GEOFF Toovey hopes the latest influx of older heads will not be too late to save the Bulls' young breed.

The blossoming talent from the club's academy has been the one bright light of their testing Championship campaign.

Scrum half Reiss Butterworth was the latest teenager to be thrown in the deep end as circumstances dictate with team selection.

But Toovey admits the youngsters need the know-how of more battle-scarred team-mates to show them the ropes.

Yesterday's arrival of Aussie forward Damian Sironen will help in that department as they prepare to face league leaders Hull KR.

Former Super League centre Ashley Gibson made his debut in Sunday's loss at Halifax after signing from Wakefield and there could be further movement in the coming days.

Toovey said: "I think things are starting to turn. A lot of the young blokes are getting recognised and probably trying to get poached by other clubs for next year.

"We'll do our best to improve and hopefully keep them at the Bradford club. That's why we'll bring in some experience the next few weeks to help them along. I hope it won't be too little too late.

"They are getting valuable experience as it is, just being left out there by themselves and experiencing the game against hardened, mature opposition.

"But if they had a few more mature and experienced blokes in the side, I think they'll learn a lot quicker."

Sironen, who has been playing in the second tier Down Under, was pushed in the Bulls' direction by Hull KR coach Tim Sheens after he decided against taking the 24-year-old. Ironically, his English debut is likely to be against Sheens' table-toppers at Odsal.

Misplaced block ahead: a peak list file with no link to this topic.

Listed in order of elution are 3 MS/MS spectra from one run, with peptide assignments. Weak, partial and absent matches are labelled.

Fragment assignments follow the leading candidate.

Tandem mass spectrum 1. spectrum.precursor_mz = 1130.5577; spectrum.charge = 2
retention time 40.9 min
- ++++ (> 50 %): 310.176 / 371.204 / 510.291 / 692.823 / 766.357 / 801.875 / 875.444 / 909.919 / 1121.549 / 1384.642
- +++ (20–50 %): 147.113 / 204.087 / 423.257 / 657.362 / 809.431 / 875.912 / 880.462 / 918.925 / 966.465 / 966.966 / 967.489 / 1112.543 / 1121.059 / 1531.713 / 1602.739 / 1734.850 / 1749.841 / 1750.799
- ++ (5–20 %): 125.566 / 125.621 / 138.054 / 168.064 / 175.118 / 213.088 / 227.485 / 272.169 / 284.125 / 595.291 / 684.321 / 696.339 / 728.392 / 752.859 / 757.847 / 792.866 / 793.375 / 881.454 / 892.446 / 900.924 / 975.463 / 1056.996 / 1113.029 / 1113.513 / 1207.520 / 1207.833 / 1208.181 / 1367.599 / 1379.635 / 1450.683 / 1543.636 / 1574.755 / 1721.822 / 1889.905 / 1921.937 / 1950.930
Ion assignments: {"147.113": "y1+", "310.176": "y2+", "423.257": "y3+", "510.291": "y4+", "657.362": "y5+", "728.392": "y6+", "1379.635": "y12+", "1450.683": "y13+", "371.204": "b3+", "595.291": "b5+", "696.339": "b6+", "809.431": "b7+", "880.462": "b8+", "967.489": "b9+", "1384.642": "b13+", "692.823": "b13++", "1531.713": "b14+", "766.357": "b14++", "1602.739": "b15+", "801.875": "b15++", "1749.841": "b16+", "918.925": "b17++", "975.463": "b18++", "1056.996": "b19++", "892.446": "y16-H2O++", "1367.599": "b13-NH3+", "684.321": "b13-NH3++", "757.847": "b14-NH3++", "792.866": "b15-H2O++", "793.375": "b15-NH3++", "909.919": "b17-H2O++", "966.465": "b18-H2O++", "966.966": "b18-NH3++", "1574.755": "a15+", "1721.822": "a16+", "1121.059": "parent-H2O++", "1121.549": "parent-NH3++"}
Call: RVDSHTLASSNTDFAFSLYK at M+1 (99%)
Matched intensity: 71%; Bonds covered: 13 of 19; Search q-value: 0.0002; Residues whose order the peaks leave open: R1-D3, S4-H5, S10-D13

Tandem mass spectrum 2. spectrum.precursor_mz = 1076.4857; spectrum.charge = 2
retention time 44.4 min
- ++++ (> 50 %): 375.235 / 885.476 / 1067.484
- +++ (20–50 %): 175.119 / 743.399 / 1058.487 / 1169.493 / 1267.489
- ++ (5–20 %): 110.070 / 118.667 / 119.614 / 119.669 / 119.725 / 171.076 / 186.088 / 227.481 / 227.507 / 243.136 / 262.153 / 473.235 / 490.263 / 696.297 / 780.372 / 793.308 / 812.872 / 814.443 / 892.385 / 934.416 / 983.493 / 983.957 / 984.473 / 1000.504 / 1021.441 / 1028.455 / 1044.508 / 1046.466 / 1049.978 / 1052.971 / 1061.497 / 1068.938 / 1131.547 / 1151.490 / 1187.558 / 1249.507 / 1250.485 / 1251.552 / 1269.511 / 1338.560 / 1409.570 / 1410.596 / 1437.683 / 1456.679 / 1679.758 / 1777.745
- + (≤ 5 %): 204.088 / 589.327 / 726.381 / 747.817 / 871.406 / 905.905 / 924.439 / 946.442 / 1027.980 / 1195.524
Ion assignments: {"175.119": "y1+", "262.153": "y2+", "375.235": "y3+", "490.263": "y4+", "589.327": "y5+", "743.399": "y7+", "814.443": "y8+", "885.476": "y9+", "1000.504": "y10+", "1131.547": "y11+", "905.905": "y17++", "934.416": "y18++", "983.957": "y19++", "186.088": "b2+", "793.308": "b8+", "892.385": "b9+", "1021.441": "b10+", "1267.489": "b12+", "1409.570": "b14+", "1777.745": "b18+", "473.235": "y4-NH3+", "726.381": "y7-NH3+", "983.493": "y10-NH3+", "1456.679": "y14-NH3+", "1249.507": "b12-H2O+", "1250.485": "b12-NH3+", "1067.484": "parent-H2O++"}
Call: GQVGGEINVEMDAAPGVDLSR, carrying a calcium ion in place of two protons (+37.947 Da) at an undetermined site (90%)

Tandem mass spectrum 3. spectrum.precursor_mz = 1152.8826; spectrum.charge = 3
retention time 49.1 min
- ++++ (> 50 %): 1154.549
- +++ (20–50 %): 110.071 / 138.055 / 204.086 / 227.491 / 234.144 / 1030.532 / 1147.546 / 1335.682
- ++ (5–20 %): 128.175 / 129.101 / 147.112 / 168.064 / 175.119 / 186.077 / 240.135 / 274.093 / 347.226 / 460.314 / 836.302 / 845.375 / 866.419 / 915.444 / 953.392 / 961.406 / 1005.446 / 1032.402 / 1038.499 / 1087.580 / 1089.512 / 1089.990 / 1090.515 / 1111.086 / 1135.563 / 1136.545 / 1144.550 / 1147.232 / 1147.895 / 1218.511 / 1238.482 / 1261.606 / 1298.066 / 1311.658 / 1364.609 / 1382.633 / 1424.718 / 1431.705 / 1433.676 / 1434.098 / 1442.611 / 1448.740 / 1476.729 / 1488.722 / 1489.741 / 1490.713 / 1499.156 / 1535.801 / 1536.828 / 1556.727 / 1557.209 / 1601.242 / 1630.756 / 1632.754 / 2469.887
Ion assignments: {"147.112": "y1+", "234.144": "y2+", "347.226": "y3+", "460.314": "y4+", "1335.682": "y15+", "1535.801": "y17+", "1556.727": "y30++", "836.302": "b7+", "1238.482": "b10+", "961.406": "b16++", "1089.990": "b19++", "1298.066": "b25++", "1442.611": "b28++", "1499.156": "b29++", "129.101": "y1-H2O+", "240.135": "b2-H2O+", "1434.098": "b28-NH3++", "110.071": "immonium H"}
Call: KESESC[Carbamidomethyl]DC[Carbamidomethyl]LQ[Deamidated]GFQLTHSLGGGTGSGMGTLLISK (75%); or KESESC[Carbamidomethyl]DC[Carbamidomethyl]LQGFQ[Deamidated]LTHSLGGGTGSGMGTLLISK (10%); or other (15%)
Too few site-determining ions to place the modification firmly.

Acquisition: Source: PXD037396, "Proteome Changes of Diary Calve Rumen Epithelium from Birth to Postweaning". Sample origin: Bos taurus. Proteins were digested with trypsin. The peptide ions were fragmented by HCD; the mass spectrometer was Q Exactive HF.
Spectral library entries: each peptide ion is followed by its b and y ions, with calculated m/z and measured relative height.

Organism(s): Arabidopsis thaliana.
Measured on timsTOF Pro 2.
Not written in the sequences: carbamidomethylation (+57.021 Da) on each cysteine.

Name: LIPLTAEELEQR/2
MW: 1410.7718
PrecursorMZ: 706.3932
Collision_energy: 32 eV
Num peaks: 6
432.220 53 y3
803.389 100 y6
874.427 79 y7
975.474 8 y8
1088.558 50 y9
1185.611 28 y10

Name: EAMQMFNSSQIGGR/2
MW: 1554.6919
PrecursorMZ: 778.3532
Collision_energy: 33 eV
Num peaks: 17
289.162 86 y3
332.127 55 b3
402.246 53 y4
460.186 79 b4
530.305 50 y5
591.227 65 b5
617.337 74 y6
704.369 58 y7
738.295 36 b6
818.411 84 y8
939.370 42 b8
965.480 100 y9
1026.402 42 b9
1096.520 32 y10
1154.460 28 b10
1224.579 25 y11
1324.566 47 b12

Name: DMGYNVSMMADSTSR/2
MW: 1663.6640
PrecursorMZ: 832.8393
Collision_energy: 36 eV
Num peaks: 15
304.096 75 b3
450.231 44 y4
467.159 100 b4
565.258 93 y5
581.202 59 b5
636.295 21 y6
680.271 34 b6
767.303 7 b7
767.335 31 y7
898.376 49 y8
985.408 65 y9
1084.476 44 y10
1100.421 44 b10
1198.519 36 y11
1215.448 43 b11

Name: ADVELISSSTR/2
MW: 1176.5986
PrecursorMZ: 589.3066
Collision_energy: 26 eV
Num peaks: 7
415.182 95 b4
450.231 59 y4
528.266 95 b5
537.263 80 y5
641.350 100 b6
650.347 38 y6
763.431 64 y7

Toovey is confident he can add a "successful vibe" to a squad who have lost ten of their last 11 outings.

Yet through the adversity, the Bulls coach has seen the previously-untried rookies progress and believes they will be stronger players for it.

Toovey said: "You can only get it by playing. While experienced players can help you to get there, it's up to you to experience it first hand.

"That's what we've done with probably four or five of the under-19s. It's been under duress because we've had to – but they'll be better for it for the 19s competition and for next year going forward as well.

"The old saying is 'give me a boy until they are ten and I'll show you the man'. It's very difficult to change people's personas. You can develop and enhance it but you can't manufacture it, so to speak.

"All players at this level have that tenacity and toughness but that degree of personality you need to make it to the next stage is something that's hard to coach.

"But I think we are getting there. The more they play at this level against those tougher opponents, the more they develop that skill."